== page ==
Nowadays fact-checking is an easy task. Hoaxes, Pranks, and Scams are everywhere, and most people have learned how to spot them instinctively. Information travels the globe nearly instantly and most everything printed or posted online will be vetted by hundreds or thousands of people.
However, before the information age when word traveled slowly, it was much easier to deceive someone. Once a rumor had spread, it was often too late to reverse it and it entered history as fact, sometimes for months or even years. While these may sound completely unbelievable by today’s standards these tales amazed, baffled, or frightened even some of the smartest scholars in history.
10 The Patagonian Giants
First mentioned in the 1520’s, stories of a tribe of 12-foot-tall giants in Patagonia, South America had been spread by dozens of explorers for over 200 years. In 1766 Commodore John Byron returned to London after circumnavigating the globe aboard the HMS Dolphin. Stories from his crew spread and on May 9th, 1766 the rumor first appeared in print in the Gentlemen’s Magazine. Quickly after other newspapers and journals picked up and printed the story. In this version the crew recalled a tribe of 9-foot-tall giants. Many people questioned the rumors and, finally 7 years later a full account of Byron’s journey was released. This revealed that the tallest “giant” encountered was only 6 feet 6 inches, still tall compared to many European’s of the time, but certainly not a giant as the rumors described.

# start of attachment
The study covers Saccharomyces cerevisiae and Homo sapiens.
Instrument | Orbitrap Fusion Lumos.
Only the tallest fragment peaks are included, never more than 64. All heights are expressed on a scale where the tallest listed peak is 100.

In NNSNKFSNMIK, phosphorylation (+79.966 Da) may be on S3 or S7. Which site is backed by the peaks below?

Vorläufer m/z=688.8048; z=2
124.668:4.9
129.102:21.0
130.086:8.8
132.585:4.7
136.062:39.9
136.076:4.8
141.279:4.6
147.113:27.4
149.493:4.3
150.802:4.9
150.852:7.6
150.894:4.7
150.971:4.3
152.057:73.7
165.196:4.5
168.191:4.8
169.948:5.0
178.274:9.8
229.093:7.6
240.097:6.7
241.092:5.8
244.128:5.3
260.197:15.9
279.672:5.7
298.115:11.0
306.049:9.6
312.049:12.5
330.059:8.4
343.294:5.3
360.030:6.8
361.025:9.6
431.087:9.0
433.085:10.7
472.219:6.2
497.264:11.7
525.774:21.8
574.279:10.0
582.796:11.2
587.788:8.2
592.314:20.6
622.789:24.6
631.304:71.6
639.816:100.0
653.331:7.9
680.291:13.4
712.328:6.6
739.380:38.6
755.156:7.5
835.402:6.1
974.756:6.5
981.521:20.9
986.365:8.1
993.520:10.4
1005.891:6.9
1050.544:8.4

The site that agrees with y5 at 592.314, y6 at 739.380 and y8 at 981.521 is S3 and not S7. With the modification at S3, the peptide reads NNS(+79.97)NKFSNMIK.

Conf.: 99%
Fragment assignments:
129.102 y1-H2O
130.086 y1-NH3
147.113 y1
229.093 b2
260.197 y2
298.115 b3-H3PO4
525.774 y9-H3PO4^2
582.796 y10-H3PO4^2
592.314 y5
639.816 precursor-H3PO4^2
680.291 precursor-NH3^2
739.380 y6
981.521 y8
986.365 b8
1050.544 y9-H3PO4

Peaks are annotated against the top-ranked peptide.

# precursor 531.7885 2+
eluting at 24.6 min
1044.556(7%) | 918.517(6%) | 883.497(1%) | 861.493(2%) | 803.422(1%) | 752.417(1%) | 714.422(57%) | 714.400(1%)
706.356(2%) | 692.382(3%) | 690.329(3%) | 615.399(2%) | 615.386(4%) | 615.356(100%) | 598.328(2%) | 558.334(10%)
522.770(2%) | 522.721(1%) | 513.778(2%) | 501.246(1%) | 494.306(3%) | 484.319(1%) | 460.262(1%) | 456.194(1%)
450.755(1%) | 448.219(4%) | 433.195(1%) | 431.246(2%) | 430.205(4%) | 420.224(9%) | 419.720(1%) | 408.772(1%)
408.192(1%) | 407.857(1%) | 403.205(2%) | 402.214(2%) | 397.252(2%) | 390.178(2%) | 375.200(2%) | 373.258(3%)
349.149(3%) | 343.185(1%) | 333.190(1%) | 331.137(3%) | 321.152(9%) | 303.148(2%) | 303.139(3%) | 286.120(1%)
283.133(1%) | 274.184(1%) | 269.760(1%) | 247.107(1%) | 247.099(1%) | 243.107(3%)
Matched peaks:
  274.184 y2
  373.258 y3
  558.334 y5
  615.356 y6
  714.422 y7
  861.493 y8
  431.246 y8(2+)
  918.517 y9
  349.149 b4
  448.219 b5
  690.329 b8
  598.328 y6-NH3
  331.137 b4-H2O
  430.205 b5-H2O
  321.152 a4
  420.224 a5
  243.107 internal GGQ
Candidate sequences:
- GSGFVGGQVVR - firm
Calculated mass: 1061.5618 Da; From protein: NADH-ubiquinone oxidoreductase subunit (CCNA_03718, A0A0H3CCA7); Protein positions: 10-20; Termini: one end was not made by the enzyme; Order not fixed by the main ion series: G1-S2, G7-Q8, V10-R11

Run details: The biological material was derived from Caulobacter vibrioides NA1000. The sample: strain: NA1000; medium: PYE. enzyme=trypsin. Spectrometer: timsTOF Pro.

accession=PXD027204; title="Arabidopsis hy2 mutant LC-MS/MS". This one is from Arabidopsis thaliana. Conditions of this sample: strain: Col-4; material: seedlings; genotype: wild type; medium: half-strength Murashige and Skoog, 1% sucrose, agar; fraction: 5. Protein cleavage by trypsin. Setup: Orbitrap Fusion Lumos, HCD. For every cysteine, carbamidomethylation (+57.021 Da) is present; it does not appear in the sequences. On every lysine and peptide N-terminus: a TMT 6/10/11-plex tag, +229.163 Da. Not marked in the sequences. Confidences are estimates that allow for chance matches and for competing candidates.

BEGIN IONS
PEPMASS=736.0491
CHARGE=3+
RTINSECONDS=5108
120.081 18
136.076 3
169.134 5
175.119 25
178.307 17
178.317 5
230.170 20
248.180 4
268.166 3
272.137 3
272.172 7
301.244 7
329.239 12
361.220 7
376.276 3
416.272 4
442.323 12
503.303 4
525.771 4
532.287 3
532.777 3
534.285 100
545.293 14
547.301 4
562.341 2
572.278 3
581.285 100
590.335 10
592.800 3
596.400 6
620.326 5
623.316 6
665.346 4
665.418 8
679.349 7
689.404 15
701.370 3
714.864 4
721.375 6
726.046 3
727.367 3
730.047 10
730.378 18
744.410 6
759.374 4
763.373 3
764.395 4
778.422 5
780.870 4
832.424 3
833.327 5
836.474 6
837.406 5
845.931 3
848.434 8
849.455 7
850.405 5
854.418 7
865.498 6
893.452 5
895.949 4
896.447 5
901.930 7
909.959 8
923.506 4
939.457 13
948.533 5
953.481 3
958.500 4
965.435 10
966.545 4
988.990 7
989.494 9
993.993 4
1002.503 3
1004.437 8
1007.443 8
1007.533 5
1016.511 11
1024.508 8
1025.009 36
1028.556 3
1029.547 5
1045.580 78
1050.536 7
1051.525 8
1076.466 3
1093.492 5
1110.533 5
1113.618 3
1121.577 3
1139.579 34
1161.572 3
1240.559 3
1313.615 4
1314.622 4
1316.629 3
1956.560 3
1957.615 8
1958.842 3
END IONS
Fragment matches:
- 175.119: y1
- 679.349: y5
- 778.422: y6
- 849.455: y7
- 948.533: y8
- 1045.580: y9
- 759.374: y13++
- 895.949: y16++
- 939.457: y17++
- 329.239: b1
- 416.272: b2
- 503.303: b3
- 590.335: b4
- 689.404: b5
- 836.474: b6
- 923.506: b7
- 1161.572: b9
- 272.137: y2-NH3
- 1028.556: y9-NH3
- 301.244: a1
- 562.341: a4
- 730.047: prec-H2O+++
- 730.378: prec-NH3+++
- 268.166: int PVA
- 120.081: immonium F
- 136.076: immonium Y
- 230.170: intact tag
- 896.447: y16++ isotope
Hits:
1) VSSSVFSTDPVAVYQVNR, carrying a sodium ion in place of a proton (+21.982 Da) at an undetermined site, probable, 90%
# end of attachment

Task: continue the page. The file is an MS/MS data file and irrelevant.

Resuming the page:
9 Solar Armor
Perhaps the fascination with Science Fiction stories of the time sparked this bizarre story. In 1874 a Nevada newspaper known as the Territorial Enterprise published a story of the sad fate of inventor Jonathan Newhouse. The tale stated the man had invented a way to beat the desert heat, and he set out on foot from Virginia City (where the newspaper was based) to Death Valley clothed in his Solar Armor. The armor was said to be a sponge suit that cooled the wearer by means of a “frigorific mixture”. However, the armor proved to work too well, and the man was found frozen solid a day later, a foot-long icicle hanging from his nose. Newspapers from around the world reprinted the story, which was later proved to be the satirical work of Dan De Quille, a colleague of Mark Twain, who also wrote for the paper.
8 The Native of Formosa